We then walked down to the Omar Mosque, right next to the Dome of the Rock. It was a magnificent palace—no, even superior—beautifully decorated columns reach up so high that several trees could be piled up.
"Rajab," my voice seemed intrusive, but I went on, in awe, pointing to the ceiling, "There are birds." People lay on the floor of the mosque, perhaps some asleep. Others read Qur'an or prayed. Peace filled the place and my heart felt at ease. After praying a bit, my brother and I lay down, our faces upward contently observing the amazing art of the ceiling. Two birds circled the dome above us in opposite directions. "Maybe they are praying in their own way," Rajab remarked. "Look at the stars." He pointed to the vibrant colored glass. "Look, the center star is the Star of David. Maybe the Islamic star is the Star of David overlapped with more Stars of David," he said in a totally serious voice. I sensed no rancor or sarcasm. "It's places like this, our mosques, which give our souls peace, a sanctuary from the turmoil of the outside world." That last comment struck such a cord of truth in my body. Perhaps, God created such holiness, such peace because the nature of life can be filled with such turmoil. Maybe such places are a reward for those who turn to God in their time of need. Maybe God created such a sanctuary amidst chaos to give us this comfort, because the nature of humankind is to pray in need. But because chaos exists doesn't mean its right. Perhaps God places holy sites where peace is needed most.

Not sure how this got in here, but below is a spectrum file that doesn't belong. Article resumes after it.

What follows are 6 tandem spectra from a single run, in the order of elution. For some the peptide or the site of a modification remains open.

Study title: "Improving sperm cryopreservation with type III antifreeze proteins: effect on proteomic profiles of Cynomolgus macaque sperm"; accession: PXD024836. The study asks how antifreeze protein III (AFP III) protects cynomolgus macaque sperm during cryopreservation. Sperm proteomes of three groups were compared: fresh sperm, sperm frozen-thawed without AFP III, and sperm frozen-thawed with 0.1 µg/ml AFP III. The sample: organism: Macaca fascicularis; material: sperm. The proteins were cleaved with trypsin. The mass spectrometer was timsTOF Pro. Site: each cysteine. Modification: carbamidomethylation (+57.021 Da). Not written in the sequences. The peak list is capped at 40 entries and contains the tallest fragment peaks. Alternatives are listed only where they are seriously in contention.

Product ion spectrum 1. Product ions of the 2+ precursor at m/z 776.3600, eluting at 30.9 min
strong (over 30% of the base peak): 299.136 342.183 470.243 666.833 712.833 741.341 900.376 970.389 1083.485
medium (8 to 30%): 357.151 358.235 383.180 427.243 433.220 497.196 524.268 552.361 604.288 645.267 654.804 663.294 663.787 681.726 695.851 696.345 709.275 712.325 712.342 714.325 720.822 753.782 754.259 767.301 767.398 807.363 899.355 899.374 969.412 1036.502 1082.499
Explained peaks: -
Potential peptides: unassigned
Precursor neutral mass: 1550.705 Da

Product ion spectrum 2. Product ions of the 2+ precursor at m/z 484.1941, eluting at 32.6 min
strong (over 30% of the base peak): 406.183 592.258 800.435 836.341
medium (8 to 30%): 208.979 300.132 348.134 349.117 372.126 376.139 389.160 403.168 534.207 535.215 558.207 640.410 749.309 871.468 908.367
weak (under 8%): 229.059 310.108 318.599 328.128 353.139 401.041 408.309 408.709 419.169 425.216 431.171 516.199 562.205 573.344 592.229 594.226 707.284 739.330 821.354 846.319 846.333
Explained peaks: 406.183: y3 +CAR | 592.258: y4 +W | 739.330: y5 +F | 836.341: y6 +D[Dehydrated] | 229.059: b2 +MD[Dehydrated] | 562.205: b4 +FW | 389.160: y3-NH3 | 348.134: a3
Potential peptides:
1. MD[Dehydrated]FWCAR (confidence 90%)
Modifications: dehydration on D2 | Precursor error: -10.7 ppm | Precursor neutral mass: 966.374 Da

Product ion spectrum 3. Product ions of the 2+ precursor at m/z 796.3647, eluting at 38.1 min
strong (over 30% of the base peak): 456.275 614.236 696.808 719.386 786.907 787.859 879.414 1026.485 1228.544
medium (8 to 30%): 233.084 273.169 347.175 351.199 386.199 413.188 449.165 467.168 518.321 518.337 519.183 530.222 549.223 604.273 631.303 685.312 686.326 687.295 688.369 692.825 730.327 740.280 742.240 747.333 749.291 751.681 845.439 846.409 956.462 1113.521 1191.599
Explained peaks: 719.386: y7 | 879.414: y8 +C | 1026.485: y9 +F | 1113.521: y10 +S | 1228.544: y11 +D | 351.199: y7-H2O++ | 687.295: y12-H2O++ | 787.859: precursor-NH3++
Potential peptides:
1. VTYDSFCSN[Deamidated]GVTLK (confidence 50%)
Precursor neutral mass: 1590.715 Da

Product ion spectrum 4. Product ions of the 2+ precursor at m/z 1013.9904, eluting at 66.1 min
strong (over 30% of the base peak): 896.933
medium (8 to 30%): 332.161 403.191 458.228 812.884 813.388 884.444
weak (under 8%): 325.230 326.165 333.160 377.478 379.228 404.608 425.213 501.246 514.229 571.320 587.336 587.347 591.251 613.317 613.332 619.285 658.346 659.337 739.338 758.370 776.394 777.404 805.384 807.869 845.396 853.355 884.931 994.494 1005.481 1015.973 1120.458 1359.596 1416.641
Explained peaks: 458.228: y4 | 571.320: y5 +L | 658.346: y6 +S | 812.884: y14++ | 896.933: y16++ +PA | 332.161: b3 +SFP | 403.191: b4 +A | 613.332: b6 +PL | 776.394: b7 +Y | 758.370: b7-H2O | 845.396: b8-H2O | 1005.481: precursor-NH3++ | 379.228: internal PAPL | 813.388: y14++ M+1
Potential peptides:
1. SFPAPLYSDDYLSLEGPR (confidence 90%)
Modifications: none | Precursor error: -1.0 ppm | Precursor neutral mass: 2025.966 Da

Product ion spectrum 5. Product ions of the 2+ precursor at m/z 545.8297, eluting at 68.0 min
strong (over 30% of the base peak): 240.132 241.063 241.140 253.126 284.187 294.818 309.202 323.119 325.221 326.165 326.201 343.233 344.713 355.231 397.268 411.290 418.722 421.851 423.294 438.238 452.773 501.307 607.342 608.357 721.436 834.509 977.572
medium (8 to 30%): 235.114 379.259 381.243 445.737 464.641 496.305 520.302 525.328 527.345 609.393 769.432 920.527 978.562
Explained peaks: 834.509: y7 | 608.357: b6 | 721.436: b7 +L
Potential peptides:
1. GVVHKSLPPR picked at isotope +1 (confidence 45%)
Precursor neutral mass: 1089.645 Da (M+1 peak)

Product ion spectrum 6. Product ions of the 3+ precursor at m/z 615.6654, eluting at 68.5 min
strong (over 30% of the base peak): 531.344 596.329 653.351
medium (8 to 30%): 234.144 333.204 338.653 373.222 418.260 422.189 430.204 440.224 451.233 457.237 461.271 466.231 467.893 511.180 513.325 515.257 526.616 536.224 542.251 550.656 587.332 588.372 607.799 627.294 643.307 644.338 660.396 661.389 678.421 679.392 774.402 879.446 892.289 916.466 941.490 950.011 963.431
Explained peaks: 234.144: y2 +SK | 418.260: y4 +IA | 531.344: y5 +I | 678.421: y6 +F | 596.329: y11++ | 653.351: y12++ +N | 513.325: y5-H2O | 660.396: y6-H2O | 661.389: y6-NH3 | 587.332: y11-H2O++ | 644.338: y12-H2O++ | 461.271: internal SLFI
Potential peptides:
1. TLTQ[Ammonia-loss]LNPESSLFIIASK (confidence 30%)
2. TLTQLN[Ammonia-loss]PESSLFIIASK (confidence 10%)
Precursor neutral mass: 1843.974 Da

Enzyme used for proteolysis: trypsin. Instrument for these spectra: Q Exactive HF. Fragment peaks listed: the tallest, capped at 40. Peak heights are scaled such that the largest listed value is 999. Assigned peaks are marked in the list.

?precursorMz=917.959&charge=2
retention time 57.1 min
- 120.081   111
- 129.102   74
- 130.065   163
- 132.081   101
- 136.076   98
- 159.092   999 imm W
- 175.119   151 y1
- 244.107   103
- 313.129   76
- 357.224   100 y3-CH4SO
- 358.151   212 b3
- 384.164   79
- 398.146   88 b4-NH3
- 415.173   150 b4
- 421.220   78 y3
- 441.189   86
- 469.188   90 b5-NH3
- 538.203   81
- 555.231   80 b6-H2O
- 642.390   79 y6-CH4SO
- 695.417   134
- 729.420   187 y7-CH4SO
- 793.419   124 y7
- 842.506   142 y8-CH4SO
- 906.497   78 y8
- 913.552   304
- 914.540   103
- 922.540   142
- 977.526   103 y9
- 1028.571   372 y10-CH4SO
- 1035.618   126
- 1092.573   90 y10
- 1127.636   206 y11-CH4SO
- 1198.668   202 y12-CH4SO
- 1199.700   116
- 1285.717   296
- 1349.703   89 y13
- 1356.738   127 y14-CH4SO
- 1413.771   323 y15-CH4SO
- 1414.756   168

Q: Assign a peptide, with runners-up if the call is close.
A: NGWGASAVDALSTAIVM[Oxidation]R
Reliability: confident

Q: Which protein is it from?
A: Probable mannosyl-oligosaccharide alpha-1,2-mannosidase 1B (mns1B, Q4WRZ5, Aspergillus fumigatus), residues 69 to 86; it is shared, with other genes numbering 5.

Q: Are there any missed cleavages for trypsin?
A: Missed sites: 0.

About the Project
"The Muslim world" is a phrase that lumps together a complex and diverse group of people and cultures, but one that rarely humanizes the personal and cultural expressions of Muslim identity. On Being’s First Person initiative is an attempt to better understand adherents of the faith by asking each individual to share his or her perspective of what it means to be a Muslim living in the 21st century.